SHORTLISTED FOR THE 2017 HUGO AWARD AND THE ARTHUR C CLARKE AWARD. WINNER OF THE 2017 PRIX JULIA-VERLANGER.
'Chambers is simply an exceptional talent' Tor.com
The stand-alone sequel to the award-winning The Long Way to a Small, Angry Planet.
Lovelace was once merely a ship's artificial intelligence. When she wakes up in an new body, following a total system shut-down and reboot, she has to start over in a synthetic body, in a world where her kind are illegal. She's never felt so alone.
But she's not alone, not really. Pepper, one of the engineers who risked life and limb to reinstall Lovelace, is determined to help her adjust to her new world. Because Pepper knows a thing or two about starting over.
Together, Pepper and Lovey will discover that, huge as the galaxy may be, it's anything but empty.
PRAISE FOR THE WAYFARERS
'Never less than deeply involving' DAILY MAIL
'Explores the quieter side of sci-fi while still wowing us with daring leaps of imagination' iBOOKS
'So much fun to read' HEAT
'Warm, engaging, properly science-fictional, A Closed and Common Orbit is a very likable novel indeed' GUARDIAN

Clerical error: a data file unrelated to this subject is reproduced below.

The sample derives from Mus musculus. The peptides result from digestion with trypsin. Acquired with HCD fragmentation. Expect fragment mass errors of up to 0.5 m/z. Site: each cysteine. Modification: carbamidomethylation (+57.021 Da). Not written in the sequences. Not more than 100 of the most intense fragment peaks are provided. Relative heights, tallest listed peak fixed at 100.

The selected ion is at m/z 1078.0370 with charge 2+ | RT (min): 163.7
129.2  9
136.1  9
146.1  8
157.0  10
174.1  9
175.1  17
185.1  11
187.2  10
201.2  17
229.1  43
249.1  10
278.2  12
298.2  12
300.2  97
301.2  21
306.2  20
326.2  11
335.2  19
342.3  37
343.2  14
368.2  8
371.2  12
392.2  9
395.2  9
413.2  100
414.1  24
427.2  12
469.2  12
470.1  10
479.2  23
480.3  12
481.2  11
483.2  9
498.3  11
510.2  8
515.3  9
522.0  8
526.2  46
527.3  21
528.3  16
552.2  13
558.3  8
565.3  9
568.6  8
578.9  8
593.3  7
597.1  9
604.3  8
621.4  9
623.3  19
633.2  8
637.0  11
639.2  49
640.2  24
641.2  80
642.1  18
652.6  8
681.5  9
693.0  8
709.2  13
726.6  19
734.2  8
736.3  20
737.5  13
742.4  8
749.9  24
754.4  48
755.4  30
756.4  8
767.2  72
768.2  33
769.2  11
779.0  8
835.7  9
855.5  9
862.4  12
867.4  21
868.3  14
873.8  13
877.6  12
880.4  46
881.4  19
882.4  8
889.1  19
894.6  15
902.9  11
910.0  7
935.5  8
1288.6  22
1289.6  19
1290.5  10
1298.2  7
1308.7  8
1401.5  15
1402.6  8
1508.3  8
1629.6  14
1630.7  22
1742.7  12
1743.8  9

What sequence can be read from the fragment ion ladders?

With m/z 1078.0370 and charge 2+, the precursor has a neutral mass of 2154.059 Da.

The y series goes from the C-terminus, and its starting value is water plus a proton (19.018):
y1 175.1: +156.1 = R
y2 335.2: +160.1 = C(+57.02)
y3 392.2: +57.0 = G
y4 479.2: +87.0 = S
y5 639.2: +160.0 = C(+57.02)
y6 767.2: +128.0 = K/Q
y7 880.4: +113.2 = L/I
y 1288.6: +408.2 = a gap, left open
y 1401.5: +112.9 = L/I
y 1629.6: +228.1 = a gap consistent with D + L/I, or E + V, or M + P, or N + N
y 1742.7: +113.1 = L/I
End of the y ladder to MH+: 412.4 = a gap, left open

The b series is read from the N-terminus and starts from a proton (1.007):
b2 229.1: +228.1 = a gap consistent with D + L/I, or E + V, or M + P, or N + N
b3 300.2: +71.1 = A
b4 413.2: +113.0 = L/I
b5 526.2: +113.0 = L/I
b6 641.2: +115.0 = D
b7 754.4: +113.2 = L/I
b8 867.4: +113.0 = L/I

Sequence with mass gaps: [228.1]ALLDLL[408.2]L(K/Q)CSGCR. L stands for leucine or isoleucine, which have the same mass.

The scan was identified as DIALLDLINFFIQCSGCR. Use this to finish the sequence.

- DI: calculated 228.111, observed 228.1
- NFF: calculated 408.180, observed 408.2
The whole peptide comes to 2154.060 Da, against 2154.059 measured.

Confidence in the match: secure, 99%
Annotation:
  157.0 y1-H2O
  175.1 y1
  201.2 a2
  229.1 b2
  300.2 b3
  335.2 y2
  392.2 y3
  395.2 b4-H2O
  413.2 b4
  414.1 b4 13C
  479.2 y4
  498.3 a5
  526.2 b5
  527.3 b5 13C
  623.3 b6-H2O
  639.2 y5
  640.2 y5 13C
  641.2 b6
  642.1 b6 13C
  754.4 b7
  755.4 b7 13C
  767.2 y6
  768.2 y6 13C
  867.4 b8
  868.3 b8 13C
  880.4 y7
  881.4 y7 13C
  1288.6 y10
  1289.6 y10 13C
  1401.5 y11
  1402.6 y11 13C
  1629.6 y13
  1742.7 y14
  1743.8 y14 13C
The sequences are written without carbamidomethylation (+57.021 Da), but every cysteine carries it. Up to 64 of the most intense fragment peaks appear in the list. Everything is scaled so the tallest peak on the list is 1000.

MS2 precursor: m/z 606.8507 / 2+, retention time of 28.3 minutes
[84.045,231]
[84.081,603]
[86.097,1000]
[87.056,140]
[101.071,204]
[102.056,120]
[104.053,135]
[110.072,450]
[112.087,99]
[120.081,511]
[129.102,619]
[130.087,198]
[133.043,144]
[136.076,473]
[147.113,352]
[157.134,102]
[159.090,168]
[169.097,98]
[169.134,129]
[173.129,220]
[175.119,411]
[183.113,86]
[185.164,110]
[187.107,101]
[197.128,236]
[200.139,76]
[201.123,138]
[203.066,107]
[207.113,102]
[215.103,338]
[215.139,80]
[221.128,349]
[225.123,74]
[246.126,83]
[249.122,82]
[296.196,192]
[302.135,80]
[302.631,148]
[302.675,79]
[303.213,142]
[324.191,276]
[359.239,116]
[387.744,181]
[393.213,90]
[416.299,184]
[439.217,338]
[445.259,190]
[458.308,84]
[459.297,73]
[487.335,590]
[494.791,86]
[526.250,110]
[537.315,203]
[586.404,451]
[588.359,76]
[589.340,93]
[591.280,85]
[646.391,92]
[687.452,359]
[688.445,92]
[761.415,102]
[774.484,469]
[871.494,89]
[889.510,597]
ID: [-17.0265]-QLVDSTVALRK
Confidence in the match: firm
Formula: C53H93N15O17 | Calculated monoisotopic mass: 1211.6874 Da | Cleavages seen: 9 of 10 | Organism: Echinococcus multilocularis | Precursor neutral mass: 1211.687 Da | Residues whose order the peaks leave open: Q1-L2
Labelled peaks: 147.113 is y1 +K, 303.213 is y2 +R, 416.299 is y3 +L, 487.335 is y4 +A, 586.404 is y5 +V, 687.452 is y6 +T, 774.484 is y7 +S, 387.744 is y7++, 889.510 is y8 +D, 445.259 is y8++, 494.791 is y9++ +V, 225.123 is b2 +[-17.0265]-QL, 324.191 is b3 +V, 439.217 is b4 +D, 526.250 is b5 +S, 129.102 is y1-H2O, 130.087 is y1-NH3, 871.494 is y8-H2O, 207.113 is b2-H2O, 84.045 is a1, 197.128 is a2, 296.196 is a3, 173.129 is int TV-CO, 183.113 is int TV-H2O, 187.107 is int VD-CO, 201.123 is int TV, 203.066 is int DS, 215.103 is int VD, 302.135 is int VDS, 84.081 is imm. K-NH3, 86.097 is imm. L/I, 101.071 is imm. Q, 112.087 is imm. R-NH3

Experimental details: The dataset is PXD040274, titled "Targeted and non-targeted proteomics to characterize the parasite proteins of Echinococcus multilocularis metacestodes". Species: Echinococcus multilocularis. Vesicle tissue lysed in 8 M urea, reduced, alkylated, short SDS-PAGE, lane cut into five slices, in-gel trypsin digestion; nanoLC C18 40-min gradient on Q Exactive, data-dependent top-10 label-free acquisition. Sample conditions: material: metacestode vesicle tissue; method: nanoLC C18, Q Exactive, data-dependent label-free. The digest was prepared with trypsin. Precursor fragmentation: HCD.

'The most fun that I've had with a novel in a long, long time' iO9
APPLE BOOKS REVIEW
An iBooks Best of 2016 pick. You don’t need to be a hardcore sci-fi fan to love Becky Chambers’ standalone sequel to her career-making debut, The Long Way to a Small, Angry Planet. Though set against a futuristic backdrop, this book is all about the intimate story of an AI learning to be human in a new body—and the engineer who’s helping her through it. Illuminating both the mundane and meaningful, A Closed and Common Orbit explores the quieter side of sci-fi while still wowing us with daring leaps of imagination.
This worthy sequel to Chambers's lovely debut, The Long Way to a Small Angry Planet, again features marvelously detailed aliens, a universe full of carefully observed peculiarities, and a friendly, soothing atmosphere. This time, though, there's more emotional weight and depth, adding a necessary ominous shading to Chambers's generally calming voice. It's illegal for AIs to have bodies that can be mistaken for those of other sentient beings, but Lovelace downloaded herself into a human-form body on her first day of existence, more to help her ship's crew than by her real choice. Now, assisted by friendly tech Pepper, Lovelace has to figure out her new identity and make a new life for herself, including how to hack various portions of her own code to keep from being caught and destroyed. Simultaneously, Pepper's backstory as a cloned factory slave on a rogue planet that doesn't adhere to galactic laws is brought to the forefront, since not everything from her past can or should remain in the past. Chambers's clean, careful prose and beautiful pacing and structure keep the narrative engrossing from beginning to end.